Yes, there are a few household names among the 210, including (in this week’s round) French Connection UK, Foot Locker, 99p Stores, Pizza Hut, and Bounty (UK) Ltd, which produces the ‘Bounty Packs’ handed out to new mothers. But most such cases appear to involve what Jo Swinson calls “irresponsible mistakes”, rather than the employer “wilfully breaking the law”. French Connection, for example, owed an average of £44.78 to 367 workers, while fellow high street fashion retailer H&M owed an average of just £4.82 to 540 workers.
All in all, the detail behind the headline numbers suggests that whoever has Ms Swinson’s job after 7 May should do rather more than simply decide whether to continue with the monthly BIS naming & shaming press releases. It’s time that HMRC’s enforcement net started catching some of the bigger (and nastier) fish in Britain’s minimum wage rogue lake, as well as the small fry. And that may well require new priorities, new strategies, and (even more) new money.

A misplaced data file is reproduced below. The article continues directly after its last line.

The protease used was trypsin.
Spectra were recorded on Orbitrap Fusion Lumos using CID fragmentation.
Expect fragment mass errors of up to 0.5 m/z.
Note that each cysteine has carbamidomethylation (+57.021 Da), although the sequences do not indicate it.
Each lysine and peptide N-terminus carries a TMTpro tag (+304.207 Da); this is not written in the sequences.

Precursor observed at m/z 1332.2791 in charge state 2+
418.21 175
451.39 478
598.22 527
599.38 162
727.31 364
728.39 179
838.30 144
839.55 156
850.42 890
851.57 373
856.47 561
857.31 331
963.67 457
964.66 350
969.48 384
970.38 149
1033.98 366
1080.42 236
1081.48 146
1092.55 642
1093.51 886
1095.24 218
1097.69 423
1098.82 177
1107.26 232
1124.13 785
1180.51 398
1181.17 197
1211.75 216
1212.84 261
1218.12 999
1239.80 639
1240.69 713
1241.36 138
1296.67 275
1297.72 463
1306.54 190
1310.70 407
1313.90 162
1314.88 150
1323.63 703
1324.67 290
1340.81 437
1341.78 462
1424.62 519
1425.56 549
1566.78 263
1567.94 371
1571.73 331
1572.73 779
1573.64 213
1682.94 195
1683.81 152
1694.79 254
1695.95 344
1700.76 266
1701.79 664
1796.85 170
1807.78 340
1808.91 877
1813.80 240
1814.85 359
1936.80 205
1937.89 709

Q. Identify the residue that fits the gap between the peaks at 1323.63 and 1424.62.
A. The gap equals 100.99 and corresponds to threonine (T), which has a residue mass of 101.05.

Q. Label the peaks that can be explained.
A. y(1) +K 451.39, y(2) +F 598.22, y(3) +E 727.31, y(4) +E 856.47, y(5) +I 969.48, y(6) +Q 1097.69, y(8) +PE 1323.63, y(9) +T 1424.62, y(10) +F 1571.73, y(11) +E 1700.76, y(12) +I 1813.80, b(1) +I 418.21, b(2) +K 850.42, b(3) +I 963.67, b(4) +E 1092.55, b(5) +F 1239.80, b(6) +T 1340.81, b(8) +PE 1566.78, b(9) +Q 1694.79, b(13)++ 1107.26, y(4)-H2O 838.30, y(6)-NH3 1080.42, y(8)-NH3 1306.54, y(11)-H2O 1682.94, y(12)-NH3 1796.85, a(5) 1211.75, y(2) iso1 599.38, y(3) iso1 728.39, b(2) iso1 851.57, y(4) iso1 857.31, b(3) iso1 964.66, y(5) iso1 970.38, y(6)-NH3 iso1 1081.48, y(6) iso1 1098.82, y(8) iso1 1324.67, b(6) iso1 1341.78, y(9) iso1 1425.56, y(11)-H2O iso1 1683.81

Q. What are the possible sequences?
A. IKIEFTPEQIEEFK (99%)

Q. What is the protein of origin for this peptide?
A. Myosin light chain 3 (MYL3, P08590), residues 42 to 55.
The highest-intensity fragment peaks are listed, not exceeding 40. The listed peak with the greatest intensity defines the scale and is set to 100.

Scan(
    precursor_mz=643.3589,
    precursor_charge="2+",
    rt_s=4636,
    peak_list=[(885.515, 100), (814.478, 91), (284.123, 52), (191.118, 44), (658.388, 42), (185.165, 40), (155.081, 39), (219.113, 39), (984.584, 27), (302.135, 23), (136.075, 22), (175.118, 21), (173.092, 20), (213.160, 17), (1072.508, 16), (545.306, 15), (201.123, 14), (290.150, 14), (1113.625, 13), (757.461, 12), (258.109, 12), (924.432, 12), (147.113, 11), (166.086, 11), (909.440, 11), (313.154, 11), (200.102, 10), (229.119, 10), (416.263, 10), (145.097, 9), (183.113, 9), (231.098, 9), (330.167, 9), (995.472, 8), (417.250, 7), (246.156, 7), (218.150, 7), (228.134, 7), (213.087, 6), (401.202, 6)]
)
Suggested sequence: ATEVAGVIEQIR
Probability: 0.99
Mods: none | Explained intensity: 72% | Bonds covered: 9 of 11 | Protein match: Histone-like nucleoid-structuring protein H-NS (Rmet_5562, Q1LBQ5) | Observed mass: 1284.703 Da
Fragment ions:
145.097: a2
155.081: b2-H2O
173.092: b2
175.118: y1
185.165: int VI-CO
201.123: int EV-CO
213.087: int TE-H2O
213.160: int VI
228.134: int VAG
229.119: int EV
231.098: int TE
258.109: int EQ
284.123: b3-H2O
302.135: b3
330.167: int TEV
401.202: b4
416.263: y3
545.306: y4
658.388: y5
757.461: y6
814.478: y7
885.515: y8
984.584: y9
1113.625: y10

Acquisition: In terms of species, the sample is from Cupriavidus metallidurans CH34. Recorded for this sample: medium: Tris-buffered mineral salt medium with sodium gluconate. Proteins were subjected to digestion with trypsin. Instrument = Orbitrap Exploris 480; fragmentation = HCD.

I’ve been thinking about these figures and particularly the criticism – in the early days – that HMRC were going after “small fry”. It doesn’t surprise me at all that the main culprits are small businesses which either are ignorant of the rules or deliberately try to flout them. Bigger organisations, especially those with household names, have access to HR advice and are unlikely to want to risk the reputational damage that being named and shamed would create. However, those that operate Franchise models (I think Pizza Hut are named in the current batch) probably do need to ensure that their franchisees are better advised, since they are in effect operating as a number of small businesses – I would guess the same reason is the explanation behind the high numbers of hospitality companies cited.